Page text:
Format

Send to:

Choose Destination
See comment in PubMed Commons below
Dev Biol. 1995 Jul;170(1):50-61.

Localized calcium signals in early zebrafish development.

Author information

  • 1Department of Neurobiology, Duke University Medical Center, Durham, North Carolina 27710, USA.

Abstract

Activation of the phosphoinositide (PI) pathway has been shown to be involved in the compaction of blastomeres in mouse embryos and in embryonic axis formation in Xenopus and in zebrafish embryos. Here we investigate Ca2+ signals in individual blastomeres of zebrafish embryos with the goal to better understand the role of PI and Ca2+ signaling for early vertebrate embryogenesis. Initial studies showed that the inositol 1,4,5-trisphosphate (IP3) concentration increases after the 32-cell stage of development, suggesting that IP3-mediated Ca2+ signals may be present during the blastula stage. Ca2+ signals were measured by identifying individual cells using confocal imaging of a nuclear localized Ca2+ indicator. Using this in situ indicator, changes in Ca2+ concentration were measured over several hours in each cell of a series of sections through the developing embryo. Transient increases in Ca2+ concentration that lasted 20-50 sec (Ca2+ spikes) were first triggered during the 32- to 128-cell stage in cells of the outer embryonic cell layer. These cells develop epithelial characteristics and specialize into the enveloping layer (EVL). No Ca2+ activity was observed during the earlier cleavage cycles or in deep blastomeres. Ca2+ spikes remained restricted to the EVL until the end of the blastula stage. Ca2+ spikes in neighboring EVL cells often occurred in the same short time interval, indicating that small groups of EVL cells can synchronize their activity. When averaged over several cell cycles, Ca2+ activity showed an even distribution in the EVL and did not indicate future polarities.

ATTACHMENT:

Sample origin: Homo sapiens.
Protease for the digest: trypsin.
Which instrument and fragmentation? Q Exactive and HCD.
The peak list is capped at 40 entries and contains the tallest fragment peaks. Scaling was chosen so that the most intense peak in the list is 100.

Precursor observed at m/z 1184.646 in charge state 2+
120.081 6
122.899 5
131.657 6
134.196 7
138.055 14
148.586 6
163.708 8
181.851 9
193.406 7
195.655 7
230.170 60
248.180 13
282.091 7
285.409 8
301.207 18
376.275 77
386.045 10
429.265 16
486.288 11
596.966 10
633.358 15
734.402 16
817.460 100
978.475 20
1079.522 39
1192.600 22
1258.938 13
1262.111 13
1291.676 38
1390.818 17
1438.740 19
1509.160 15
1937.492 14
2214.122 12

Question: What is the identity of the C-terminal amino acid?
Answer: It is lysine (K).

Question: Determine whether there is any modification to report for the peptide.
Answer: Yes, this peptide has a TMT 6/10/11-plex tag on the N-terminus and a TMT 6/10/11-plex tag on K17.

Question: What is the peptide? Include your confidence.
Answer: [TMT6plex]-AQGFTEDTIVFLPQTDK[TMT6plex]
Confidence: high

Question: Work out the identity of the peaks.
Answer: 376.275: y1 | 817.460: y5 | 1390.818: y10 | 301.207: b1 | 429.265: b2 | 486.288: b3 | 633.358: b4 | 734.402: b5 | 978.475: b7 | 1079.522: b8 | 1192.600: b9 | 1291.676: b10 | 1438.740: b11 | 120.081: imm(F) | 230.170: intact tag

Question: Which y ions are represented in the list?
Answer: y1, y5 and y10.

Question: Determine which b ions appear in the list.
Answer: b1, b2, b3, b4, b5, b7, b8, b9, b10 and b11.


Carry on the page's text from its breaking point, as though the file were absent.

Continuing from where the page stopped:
PMID:
7541377
[PubMed - indexed for MEDLINE]
Free full text
PubMed Commons home

PubMed Commons

0 comments
How to join PubMed Commons

    Supplemental Content

    Full text links

    Icon for Elsevier Science
    Loading ...
    Write to the Help Desk